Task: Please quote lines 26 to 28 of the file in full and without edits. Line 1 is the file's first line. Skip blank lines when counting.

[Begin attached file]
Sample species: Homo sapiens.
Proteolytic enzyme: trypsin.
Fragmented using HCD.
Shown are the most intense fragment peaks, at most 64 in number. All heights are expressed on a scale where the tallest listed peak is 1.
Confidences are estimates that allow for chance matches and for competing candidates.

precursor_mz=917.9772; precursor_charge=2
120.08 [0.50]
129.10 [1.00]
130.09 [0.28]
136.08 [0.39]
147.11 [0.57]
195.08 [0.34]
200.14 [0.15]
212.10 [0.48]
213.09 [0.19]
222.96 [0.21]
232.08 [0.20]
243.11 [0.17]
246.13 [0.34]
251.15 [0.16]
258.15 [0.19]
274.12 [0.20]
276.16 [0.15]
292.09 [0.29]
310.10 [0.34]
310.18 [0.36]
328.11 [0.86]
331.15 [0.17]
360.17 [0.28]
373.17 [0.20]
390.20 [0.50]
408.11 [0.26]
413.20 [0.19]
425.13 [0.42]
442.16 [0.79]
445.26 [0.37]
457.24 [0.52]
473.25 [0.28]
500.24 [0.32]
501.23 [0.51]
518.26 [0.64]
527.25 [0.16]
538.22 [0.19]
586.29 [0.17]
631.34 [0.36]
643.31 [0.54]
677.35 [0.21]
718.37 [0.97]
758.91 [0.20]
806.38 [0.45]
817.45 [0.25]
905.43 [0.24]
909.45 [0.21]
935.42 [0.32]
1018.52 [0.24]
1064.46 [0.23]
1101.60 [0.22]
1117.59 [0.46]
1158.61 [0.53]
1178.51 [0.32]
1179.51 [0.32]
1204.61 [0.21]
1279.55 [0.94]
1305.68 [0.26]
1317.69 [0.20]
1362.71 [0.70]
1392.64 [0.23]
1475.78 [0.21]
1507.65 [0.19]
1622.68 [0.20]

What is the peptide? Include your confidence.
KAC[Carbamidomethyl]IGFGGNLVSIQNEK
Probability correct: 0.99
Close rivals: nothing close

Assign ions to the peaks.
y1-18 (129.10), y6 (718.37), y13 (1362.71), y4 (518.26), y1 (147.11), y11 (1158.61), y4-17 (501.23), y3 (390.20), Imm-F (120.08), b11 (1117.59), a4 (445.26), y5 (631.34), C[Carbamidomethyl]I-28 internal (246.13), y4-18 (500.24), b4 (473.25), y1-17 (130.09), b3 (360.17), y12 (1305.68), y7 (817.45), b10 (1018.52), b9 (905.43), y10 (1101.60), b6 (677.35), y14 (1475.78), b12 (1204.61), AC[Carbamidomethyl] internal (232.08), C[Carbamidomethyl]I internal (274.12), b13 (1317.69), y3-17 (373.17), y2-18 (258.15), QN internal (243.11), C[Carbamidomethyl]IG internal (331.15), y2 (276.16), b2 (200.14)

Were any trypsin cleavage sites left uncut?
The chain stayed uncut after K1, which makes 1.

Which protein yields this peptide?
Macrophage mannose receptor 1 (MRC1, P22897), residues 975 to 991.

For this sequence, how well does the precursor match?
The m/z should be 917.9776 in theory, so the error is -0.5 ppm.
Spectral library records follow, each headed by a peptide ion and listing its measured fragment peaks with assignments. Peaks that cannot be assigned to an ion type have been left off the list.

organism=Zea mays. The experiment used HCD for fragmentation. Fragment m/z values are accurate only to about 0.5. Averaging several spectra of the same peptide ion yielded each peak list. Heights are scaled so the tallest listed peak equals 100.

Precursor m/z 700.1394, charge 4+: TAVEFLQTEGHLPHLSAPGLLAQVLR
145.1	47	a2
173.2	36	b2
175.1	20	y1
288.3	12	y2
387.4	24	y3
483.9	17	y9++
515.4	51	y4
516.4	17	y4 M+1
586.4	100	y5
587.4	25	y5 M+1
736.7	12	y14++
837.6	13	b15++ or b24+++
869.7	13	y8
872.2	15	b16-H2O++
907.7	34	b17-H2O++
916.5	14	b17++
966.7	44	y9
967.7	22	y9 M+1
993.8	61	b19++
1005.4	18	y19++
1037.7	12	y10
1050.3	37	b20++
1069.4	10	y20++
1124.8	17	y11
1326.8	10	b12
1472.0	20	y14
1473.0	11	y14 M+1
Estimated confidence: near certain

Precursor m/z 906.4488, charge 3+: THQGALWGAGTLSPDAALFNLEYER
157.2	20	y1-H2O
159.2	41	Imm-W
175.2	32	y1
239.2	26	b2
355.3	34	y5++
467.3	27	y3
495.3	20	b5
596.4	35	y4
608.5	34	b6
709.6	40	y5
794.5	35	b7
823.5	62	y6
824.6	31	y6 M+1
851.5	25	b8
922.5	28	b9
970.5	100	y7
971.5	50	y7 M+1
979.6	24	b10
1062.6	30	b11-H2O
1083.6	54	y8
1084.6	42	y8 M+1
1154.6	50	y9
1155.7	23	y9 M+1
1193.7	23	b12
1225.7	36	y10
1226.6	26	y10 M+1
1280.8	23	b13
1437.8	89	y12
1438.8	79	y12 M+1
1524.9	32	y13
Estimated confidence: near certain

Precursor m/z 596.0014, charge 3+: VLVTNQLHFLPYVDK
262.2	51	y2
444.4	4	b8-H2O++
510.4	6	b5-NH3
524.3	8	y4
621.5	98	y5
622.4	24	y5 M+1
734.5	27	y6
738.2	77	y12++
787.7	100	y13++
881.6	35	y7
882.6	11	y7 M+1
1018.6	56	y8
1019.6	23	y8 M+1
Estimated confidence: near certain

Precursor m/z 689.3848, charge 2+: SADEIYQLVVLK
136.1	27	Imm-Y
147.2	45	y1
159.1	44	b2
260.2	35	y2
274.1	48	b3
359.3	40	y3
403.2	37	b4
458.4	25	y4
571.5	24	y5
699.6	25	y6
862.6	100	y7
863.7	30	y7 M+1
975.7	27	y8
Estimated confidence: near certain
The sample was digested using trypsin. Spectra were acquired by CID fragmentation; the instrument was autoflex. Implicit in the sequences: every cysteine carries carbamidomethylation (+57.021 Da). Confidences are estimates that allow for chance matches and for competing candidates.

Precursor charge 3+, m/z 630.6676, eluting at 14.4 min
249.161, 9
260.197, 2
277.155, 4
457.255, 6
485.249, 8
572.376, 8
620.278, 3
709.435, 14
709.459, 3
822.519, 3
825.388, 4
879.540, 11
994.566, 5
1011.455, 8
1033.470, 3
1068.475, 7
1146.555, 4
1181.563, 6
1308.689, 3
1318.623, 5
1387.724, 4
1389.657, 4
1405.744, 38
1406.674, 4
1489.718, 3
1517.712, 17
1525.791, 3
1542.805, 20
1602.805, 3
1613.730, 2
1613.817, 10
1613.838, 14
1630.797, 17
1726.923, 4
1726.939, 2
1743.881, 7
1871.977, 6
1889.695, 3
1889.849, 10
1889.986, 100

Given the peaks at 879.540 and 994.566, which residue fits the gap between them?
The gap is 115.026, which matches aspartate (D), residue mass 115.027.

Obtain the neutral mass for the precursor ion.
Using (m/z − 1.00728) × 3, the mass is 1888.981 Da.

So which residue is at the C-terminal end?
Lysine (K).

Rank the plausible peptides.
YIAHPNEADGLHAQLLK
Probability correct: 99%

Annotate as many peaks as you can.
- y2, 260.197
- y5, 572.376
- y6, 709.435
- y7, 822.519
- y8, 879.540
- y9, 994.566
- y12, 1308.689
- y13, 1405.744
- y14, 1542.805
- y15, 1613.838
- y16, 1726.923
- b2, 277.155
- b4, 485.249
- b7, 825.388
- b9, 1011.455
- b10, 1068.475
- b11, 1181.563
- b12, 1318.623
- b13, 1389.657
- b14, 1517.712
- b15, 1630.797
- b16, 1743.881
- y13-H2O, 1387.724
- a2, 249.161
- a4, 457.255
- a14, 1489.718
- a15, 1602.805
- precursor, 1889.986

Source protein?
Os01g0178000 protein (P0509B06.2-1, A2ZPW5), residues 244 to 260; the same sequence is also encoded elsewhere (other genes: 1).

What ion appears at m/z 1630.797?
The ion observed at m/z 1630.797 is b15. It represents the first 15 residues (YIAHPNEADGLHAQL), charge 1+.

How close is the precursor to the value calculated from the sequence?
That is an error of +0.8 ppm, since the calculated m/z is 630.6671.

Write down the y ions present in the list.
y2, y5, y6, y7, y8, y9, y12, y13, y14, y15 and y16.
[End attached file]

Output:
310.18 [0.36]
328.11 [0.86]
331.15 [0.17]